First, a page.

During this challenging period, many people are at home more. Some of us are working at home on Zoom, some of us are home with young children, and some are simply home because there are fewer places to safely or comfortably go right now. How does one make the most of one’s situation? Having a sense of a secure home can help one overcome hardship, maintain flexibility, and cultivate creativity. We can take this moment to maintain our living space as a place of comfort and stability.
Allow yourself to notice the objects in your home, to feel your connection to enjoyable past experiences through looking at these objects. To enjoy a color, or a shape, or a texture, in your environment is to use savoring. This practice is associated with mindfulness, and encourages one to utilize and appreciate the senses. Martin Seligman, PhD., known for Positive Psychology, discusses savoring in his book, Authentic Happiness.
It may be a time to organize your space to be more pleasing to you, to declutter, or to begin a project that enriches your sense of your home. Perhaps you would enjoy doing some activities that previously you had less time for, like cooking, playing an instrument, or listening to music. In Positive Psychology, it is emphasized that during challenging times it is important for each of us to use our own individual strengths and interests to remain as resilient as possible.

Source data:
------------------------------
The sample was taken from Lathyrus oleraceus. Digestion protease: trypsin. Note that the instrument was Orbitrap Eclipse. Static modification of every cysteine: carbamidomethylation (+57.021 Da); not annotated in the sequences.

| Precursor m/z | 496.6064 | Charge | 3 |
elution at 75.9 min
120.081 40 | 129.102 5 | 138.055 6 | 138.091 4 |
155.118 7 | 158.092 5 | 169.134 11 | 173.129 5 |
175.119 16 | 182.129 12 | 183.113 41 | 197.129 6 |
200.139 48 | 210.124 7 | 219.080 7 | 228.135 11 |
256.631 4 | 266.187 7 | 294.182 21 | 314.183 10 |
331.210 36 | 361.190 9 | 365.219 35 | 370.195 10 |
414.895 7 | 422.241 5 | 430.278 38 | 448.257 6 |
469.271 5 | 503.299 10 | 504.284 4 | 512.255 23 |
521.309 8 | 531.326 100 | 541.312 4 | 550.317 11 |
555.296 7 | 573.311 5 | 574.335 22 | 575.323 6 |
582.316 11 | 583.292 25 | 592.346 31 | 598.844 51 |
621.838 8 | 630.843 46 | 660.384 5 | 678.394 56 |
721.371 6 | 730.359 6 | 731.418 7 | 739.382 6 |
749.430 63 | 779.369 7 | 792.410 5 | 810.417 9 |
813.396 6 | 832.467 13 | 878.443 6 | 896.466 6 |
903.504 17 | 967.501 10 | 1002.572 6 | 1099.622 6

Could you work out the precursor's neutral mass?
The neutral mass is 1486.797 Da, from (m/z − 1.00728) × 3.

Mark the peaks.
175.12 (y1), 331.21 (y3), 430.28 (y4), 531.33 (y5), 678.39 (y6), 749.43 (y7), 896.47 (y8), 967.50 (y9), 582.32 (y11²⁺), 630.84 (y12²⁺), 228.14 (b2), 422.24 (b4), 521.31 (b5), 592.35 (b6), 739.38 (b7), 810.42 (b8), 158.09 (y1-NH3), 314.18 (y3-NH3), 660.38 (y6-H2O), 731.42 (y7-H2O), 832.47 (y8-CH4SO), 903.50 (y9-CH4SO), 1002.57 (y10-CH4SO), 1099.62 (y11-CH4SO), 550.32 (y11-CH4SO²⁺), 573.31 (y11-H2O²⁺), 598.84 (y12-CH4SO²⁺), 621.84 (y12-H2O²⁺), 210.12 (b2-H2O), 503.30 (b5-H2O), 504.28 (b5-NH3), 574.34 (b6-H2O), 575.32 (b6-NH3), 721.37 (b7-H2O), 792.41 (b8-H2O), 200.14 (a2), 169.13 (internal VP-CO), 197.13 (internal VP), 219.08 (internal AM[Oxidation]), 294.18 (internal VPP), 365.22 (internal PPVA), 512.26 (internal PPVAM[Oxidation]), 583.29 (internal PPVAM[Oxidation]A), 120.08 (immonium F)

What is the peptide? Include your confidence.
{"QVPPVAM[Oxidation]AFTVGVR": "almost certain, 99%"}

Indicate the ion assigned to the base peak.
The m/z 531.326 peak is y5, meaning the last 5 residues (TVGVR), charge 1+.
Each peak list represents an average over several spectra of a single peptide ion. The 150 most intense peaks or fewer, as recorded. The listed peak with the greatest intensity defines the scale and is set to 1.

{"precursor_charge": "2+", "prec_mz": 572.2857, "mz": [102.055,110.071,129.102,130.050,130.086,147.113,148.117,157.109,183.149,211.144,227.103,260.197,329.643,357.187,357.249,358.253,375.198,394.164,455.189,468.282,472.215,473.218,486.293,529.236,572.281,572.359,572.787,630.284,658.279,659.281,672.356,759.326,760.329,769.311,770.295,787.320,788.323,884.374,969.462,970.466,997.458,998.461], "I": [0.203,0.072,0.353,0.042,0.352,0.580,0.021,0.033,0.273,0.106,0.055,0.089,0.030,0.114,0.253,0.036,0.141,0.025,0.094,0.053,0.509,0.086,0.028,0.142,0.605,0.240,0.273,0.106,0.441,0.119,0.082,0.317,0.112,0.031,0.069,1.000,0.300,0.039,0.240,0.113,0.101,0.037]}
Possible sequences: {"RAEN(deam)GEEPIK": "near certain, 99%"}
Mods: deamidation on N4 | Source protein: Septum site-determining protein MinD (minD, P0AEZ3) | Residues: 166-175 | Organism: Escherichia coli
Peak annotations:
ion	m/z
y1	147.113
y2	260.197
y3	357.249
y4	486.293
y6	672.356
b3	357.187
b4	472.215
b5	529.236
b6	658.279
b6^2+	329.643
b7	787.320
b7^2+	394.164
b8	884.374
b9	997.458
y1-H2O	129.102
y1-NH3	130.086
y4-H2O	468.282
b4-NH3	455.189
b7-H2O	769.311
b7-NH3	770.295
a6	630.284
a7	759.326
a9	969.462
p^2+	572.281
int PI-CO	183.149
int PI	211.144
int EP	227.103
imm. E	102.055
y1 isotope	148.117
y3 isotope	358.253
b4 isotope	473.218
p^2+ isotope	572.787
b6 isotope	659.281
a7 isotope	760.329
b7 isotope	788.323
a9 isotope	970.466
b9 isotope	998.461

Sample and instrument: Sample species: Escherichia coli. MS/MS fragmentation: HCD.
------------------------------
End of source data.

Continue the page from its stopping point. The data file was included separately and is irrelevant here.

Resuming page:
In addition, it is a good time to begin a practice of relaxation, meditation, self-hypnosis, or yoga. Some practices require assistance from teachers or professionals. Learning to be with ourselves in a deeper way, to establish and maintain centeredness and groundedness, can contribute significantly to our sense of well-being.
Concrete activities can give us a sense of accomplishment, even as we deal with threats in our external environment. Maintaining comfort in our homes and within ourselves can contribute to our sense of internal security and stability.